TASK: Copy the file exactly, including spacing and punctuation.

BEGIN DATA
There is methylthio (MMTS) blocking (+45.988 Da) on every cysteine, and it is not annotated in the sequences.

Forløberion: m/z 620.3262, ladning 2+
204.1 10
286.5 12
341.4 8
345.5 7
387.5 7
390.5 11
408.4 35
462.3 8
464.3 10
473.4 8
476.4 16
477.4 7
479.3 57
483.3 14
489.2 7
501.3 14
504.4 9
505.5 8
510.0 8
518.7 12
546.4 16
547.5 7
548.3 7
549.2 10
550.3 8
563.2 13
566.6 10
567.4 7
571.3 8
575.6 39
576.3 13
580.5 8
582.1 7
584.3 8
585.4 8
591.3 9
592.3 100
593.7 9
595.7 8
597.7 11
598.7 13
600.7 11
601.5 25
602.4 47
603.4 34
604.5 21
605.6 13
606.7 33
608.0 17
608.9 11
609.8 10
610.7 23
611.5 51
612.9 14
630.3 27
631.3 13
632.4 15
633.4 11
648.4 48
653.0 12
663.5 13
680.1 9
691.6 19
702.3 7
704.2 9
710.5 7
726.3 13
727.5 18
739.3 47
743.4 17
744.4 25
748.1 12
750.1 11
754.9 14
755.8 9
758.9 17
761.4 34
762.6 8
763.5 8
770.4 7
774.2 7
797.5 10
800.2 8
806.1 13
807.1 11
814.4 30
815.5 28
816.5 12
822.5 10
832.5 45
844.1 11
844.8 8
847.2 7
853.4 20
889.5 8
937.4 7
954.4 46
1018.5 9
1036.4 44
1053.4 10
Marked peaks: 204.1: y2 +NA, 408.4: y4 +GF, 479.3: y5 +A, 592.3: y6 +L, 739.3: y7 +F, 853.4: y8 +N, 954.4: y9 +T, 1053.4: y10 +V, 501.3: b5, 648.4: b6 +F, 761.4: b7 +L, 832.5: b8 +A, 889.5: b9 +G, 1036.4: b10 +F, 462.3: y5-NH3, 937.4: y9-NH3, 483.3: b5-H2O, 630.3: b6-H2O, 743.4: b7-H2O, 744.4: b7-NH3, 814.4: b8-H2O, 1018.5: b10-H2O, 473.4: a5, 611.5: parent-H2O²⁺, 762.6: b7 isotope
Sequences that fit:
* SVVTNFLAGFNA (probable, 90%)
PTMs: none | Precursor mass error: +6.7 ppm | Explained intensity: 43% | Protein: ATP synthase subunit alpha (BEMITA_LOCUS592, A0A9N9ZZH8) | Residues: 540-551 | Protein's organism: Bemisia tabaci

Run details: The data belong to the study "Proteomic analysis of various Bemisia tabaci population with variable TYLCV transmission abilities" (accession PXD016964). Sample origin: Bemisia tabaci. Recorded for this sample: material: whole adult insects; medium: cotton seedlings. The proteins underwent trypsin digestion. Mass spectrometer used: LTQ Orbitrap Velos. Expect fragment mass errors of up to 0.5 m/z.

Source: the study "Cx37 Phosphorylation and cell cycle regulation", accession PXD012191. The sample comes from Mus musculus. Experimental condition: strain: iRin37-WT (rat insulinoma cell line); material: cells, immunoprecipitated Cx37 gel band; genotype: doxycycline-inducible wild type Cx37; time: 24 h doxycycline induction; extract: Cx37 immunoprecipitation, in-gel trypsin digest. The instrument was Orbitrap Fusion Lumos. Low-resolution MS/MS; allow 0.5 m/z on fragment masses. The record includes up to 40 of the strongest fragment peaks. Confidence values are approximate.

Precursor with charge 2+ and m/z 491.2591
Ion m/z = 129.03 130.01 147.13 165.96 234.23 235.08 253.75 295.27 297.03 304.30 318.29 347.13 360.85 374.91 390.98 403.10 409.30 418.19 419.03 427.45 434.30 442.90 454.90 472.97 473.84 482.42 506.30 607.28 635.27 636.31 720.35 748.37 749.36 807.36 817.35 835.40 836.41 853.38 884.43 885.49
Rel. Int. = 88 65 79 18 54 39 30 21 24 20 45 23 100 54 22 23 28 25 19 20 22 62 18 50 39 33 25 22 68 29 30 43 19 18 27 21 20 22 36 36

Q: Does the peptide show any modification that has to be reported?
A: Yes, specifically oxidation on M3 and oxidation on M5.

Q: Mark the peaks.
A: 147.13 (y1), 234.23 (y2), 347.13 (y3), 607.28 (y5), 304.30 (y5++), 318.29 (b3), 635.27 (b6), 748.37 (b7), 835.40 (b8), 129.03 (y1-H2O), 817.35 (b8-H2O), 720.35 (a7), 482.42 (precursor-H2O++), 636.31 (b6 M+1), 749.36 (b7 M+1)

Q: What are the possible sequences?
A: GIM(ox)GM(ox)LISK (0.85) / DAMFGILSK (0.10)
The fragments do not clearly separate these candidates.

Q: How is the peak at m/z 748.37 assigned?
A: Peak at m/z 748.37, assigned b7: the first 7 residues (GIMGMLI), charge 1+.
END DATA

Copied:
There is methylthio (MMTS) blocking (+45.988 Da) on every cysteine, and it is not annotated in the sequences.

Forløberion: m/z 620.3262, ladning 2+
204.1 10
286.5 12
341.4 8
345.5 7
387.5 7
390.5 11
408.4 35
462.3 8
464.3 10
473.4 8
476.4 16
477.4 7
479.3 57
483.3 14
489.2 7
501.3 14
504.4 9
505.5 8
510.0 8
518.7 12
546.4 16
547.5 7
548.3 7
549.2 10
550.3 8
563.2 13
566.6 10
567.4 7
571.3 8
575.6 39
576.3 13
580.5 8
582.1 7
584.3 8
585.4 8
591.3 9
592.3 100
593.7 9
595.7 8
597.7 11
598.7 13
600.7 11
601.5 25
602.4 47
603.4 34
604.5 21
605.6 13
606.7 33
608.0 17
608.9 11
609.8 10
610.7 23
611.5 51
612.9 14
630.3 27
631.3 13
632.4 15
633.4 11
648.4 48
653.0 12
663.5 13
680.1 9
691.6 19
702.3 7
704.2 9
710.5 7
726.3 13
727.5 18
739.3 47
743.4 17
744.4 25
748.1 12
750.1 11
754.9 14
755.8 9
758.9 17
761.4 34
762.6 8
763.5 8
770.4 7
774.2 7
797.5 10
800.2 8
806.1 13
807.1 11
814.4 30
815.5 28
816.5 12
822.5 10
832.5 45
844.1 11
844.8 8
847.2 7
853.4 20
889.5 8
937.4 7
954.4 46
1018.5 9
1036.4 44
1053.4 10
Marked peaks: 204.1: y2 +NA, 408.4: y4 +GF, 479.3: y5 +A, 592.3: y6 +L, 739.3: y7 +F, 853.4: y8 +N, 954.4: y9 +T, 1053.4: y10 +V, 501.3: b5, 648.4: b6 +F, 761.4: b7 +L, 832.5: b8 +A, 889.5: b9 +G, 1036.4: b10 +F, 462.3: y5-NH3, 937.4: y9-NH3, 483.3: b5-H2O, 630.3: b6-H2O, 743.4: b7-H2O, 744.4: b7-NH3, 814.4: b8-H2O, 1018.5: b10-H2O, 473.4: a5, 611.5: parent-H2O²⁺, 762.6: b7 isotope
Sequences that fit:
* SVVTNFLAGFNA (probable, 90%)
PTMs: none | Precursor mass error: +6.7 ppm | Explained intensity: 43% | Protein: ATP synthase subunit alpha (BEMITA_LOCUS592, A0A9N9ZZH8) | Residues: 540-551 | Protein's organism: Bemisia tabaci

Run details: The data belong to the study "Proteomic analysis of various Bemisia tabaci population with variable TYLCV transmission abilities" (accession PXD016964). Sample origin: Bemisia tabaci. Recorded for this sample: material: whole adult insects; medium: cotton seedlings. The proteins underwent trypsin digestion. Mass spectrometer used: LTQ Orbitrap Velos. Expect fragment mass errors of up to 0.5 m/z.

Source: the study "Cx37 Phosphorylation and cell cycle regulation", accession PXD012191. The sample comes from Mus musculus. Experimental condition: strain: iRin37-WT (rat insulinoma cell line); material: cells, immunoprecipitated Cx37 gel band; genotype: doxycycline-inducible wild type Cx37; time: 24 h doxycycline induction; extract: Cx37 immunoprecipitation, in-gel trypsin digest. The instrument was Orbitrap Fusion Lumos. Low-resolution MS/MS; allow 0.5 m/z on fragment masses. The record includes up to 40 of the strongest fragment peaks. Confidence values are approximate.

Precursor with charge 2+ and m/z 491.2591
Ion m/z = 129.03 130.01 147.13 165.96 234.23 235.08 253.75 295.27 297.03 304.30 318.29 347.13 360.85 374.91 390.98 403.10 409.30 418.19 419.03 427.45 434.30 442.90 454.90 472.97 473.84 482.42 506.30 607.28 635.27 636.31 720.35 748.37 749.36 807.36 817.35 835.40 836.41 853.38 884.43 885.49
Rel. Int. = 88 65 79 18 54 39 30 21 24 20 45 23 100 54 22 23 28 25 19 20 22 62 18 50 39 33 25 22 68 29 30 43 19 18 27 21 20 22 36 36

Q: Does the peptide show any modification that has to be reported?
A: Yes, specifically oxidation on M3 and oxidation on M5.

Q: Mark the peaks.
A: 147.13 (y1), 234.23 (y2), 347.13 (y3), 607.28 (y5), 304.30 (y5++), 318.29 (b3), 635.27 (b6), 748.37 (b7), 835.40 (b8), 129.03 (y1-H2O), 817.35 (b8-H2O), 720.35 (a7), 482.42 (precursor-H2O++), 636.31 (b6 M+1), 749.36 (b7 M+1)

Q: What are the possible sequences?
A: GIM(ox)GM(ox)LISK (0.85) / DAMFGILSK (0.10)
The fragments do not clearly separate these candidates.

Q: How is the peak at m/z 748.37 assigned?
A: Peak at m/z 748.37, assigned b7: the first 7 residues (GIMGMLI), charge 1+.